In French 1, students will learn basic French grammar and vocabulary. Students will be introduced to French history, geography and culture. Students will participate in dialogue and view French and English language movies with subtitles.
In French 2, students will review and build on the French grammar and vocabulary they learned in French 1. Students will study more French history, geography, and culture, including more source documents in French. Students will participate in dialogue and view French and English language movies with subtitles.
In French 3, students will review French pronunciation and grammar. They will expand their active and passive French vocabulary, particularly by reading and discussing an increasing number of authentic French texts.
Primary Text: John DeMado, Séverine Champeny, Marie Ponterio, and Robert Ponterio, Bien dit! Austin, Texas: Holt, Rinehart and Winston, 2008. (Different editions for French 1, 2, & 3.)
Students will also interact with multimedia texts from a variety of sources, including authentic native-speaker French content from the World Wide Web.
- [French 1] Students will understand basic spoken and written French.
- [French 2 & 3] Students will expand their command of spoken and written French, with equal emphasis on correct grammar, proper pronunciation, and fluency.
- [F1] Students will write basic French with proper spelling and grammar.
- [F2] Students will write intermediate French with proper spelling and grammar.
- [F3] Students will write increasingly sophisticated French with proper spelling, grammar, and voice.
- [F123] Students will learn the French-American connection in language, history and culture and discover similarities and differences in the two countries, both past and present.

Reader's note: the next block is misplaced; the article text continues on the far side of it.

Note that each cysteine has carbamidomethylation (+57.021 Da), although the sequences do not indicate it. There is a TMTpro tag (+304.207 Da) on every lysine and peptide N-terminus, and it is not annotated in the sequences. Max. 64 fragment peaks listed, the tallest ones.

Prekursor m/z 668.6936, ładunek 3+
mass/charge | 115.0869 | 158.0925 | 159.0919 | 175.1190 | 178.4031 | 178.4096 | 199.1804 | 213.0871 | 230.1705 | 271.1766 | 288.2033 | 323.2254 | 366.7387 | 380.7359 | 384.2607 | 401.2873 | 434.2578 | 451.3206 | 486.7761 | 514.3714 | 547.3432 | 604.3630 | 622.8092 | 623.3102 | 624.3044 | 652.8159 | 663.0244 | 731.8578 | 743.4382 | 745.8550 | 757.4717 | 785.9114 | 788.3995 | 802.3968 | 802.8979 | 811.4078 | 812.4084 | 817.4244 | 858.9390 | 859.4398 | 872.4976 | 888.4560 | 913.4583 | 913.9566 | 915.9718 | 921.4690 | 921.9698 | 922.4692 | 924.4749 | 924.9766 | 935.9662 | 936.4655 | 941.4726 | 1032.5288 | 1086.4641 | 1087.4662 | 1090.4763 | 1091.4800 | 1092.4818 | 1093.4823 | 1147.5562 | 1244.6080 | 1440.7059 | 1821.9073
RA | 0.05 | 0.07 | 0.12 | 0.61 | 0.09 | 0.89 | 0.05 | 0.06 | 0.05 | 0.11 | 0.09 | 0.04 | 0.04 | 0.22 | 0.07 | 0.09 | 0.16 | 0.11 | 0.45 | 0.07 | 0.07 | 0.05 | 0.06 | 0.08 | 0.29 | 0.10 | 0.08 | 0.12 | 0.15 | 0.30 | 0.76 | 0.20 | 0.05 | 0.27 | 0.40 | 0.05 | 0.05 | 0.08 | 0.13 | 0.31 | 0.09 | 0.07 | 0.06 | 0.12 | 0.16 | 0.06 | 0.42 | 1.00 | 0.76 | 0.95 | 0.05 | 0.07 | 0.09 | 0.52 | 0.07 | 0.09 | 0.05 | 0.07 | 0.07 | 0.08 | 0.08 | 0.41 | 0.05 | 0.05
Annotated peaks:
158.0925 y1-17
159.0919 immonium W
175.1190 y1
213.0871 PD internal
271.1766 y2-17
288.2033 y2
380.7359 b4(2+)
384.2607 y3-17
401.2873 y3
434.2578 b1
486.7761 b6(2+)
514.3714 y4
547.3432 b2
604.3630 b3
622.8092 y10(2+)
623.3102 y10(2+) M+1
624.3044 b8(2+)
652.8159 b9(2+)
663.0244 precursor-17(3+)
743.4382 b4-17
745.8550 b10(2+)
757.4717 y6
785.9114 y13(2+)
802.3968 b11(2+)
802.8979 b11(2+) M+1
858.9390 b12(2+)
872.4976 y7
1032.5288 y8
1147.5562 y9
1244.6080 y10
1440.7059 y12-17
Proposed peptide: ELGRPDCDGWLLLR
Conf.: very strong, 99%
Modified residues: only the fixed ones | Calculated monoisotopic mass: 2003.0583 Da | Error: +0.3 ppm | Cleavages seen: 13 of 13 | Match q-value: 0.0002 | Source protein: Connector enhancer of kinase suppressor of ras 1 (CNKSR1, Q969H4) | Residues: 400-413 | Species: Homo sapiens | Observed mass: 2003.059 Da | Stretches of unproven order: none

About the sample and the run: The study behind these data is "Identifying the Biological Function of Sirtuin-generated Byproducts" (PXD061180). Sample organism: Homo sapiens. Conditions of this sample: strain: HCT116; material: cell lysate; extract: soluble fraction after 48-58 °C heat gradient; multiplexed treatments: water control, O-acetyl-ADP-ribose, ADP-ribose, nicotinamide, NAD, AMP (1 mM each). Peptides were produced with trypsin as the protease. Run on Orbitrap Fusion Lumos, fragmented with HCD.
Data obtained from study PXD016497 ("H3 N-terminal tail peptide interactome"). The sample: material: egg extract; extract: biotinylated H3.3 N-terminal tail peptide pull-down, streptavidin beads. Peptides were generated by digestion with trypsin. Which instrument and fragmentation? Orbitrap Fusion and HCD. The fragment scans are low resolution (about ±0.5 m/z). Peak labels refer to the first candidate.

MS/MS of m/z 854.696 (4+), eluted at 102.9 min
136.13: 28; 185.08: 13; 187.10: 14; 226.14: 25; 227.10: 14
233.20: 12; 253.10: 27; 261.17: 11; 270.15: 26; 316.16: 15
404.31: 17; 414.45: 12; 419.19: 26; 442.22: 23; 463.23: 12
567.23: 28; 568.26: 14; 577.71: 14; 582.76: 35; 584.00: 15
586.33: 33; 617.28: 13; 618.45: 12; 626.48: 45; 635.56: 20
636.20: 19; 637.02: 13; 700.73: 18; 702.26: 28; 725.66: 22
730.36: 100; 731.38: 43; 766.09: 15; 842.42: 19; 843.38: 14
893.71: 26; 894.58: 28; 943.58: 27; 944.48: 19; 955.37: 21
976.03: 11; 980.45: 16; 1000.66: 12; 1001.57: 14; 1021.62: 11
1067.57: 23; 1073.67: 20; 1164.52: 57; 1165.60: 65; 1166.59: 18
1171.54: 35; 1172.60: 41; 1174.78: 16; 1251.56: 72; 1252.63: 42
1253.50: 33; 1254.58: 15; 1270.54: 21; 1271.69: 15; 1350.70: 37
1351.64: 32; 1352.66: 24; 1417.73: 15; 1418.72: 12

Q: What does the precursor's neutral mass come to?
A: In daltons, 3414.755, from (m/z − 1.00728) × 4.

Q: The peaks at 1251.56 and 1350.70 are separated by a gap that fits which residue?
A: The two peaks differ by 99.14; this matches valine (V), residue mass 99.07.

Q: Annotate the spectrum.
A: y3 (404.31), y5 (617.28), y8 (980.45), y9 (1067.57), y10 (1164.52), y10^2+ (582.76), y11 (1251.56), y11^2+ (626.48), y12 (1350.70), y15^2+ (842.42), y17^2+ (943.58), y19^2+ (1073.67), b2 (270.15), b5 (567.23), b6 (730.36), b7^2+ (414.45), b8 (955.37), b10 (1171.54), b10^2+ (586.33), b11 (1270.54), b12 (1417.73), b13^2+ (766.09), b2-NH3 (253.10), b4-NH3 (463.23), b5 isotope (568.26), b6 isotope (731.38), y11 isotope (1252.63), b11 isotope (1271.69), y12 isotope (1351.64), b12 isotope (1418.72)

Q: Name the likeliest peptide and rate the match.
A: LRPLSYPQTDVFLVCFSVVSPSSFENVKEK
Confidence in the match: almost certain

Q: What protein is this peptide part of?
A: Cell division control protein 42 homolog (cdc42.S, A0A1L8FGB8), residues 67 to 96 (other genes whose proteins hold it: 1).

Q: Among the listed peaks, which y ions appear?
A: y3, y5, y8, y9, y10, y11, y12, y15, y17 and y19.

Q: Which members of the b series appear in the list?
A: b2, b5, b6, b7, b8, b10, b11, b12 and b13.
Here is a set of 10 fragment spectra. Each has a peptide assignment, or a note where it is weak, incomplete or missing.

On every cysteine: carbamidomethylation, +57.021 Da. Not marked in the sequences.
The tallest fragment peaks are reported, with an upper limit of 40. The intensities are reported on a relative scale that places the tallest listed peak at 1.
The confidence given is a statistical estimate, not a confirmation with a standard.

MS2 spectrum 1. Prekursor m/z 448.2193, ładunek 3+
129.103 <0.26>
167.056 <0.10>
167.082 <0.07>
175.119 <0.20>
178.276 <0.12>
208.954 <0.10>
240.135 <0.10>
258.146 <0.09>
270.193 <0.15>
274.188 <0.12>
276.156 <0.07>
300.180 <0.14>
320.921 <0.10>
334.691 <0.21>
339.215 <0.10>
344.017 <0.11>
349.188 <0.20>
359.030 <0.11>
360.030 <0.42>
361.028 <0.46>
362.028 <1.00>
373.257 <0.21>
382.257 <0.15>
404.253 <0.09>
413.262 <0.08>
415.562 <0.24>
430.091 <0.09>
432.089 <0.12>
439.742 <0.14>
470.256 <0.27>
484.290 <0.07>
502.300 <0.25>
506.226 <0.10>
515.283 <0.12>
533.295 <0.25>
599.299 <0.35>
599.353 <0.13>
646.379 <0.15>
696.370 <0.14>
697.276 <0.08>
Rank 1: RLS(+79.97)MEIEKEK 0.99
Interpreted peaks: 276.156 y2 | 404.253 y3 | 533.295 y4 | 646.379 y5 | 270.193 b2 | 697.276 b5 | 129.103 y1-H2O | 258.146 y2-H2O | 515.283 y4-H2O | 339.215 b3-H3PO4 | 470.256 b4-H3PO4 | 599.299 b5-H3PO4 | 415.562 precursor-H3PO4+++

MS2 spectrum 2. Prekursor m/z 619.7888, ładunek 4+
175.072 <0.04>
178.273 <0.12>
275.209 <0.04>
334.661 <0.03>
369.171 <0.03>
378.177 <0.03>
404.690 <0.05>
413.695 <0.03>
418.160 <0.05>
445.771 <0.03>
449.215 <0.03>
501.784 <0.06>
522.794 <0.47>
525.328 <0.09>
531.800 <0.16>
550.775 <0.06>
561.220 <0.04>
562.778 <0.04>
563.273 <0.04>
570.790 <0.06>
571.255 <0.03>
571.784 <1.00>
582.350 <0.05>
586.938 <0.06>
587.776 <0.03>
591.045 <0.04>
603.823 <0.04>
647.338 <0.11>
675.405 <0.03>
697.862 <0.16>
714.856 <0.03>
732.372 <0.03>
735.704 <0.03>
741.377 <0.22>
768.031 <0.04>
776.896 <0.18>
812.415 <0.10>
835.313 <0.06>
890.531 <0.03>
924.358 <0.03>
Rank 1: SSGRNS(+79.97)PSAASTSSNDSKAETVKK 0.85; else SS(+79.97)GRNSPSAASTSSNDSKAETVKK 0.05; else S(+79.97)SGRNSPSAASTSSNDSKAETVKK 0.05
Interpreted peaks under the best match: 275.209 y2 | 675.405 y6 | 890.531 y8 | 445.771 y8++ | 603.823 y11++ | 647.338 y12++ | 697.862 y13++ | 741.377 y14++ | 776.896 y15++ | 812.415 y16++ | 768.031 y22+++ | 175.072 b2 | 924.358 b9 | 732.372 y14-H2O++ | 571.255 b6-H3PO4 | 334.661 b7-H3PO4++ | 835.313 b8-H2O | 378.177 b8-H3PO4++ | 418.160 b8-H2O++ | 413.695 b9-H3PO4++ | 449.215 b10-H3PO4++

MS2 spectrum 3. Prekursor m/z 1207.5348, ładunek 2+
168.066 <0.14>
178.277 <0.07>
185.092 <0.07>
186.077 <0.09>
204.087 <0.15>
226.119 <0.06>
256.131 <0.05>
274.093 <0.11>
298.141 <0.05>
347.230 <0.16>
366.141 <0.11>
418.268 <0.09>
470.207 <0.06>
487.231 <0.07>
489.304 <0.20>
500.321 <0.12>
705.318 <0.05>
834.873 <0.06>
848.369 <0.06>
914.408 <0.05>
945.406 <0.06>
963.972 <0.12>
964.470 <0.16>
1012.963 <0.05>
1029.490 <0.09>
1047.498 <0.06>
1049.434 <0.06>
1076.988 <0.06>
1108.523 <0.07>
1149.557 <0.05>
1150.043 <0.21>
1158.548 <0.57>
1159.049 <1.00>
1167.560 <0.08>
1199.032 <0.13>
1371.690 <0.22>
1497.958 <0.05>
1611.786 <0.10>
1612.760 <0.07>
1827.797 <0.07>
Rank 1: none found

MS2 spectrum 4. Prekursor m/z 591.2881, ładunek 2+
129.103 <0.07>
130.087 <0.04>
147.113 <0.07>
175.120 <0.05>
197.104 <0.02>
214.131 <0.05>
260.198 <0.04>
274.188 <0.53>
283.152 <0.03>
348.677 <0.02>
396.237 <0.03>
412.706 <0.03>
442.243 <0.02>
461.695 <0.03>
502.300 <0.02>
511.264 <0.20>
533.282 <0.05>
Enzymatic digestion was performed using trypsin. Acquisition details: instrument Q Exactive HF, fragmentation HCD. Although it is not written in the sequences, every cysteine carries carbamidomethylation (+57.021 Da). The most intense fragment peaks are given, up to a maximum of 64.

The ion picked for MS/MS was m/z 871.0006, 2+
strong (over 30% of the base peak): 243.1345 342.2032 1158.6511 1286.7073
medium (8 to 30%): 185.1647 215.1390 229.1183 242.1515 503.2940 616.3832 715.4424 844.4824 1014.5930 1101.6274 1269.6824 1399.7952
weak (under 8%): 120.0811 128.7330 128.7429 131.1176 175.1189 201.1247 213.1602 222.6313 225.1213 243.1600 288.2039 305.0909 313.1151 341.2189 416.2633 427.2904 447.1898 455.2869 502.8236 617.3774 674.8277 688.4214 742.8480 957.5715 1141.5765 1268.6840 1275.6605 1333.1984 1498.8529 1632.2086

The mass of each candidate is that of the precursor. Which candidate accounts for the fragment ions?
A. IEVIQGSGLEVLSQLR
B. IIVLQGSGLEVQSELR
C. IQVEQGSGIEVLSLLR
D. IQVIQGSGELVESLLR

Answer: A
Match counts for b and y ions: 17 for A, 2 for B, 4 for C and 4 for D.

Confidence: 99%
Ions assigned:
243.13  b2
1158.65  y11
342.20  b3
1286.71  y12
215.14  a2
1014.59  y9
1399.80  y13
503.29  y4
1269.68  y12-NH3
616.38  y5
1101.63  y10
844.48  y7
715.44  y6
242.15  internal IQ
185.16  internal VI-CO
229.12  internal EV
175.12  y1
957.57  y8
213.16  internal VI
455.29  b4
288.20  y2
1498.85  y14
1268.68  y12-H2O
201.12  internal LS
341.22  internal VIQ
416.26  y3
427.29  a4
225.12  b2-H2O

- [F123] Students will listen to/watch French songs, movies, television programs, news broadcasts, and other multimedia content from the French-speaking world (La Francophonie).
- [F23] Students will read, interpret, and discuss French texts, with an emphasis on current newspaper and magazine articles available online.
Student Performance Objectives and Course Requirements
- Students will complete daily assignments and participate in exercises and activities to build basic vocabulary and understand and use rules of French grammar.
- Students will participate in dialogue and become proficient in simple conversation.
- Students will recognize similarities and differences between French and English grammar and lexicon.
- Students will be able to identify the country of France and French-speaking countries on a world map and will become familiar with the regions of France.
- Students will view French and English films with subtitles and learn French songs.
- Students have one mission in this classroom: to learn French. The instructor has one mission in this classroom: to teach French. Students and the instructor will do everything in their power to ensure that everyone can carry out those missions without hindrance.
- Students may not use any electronic communication device without the instructor’s permission. In other words, leave your cell phones off, in your bag, or best of all, at home. (The instructor does not take calls during class; neither will you.)
- All other school rules apply. Read your student handbook.
Computer Use - Laptop and Internet Procedures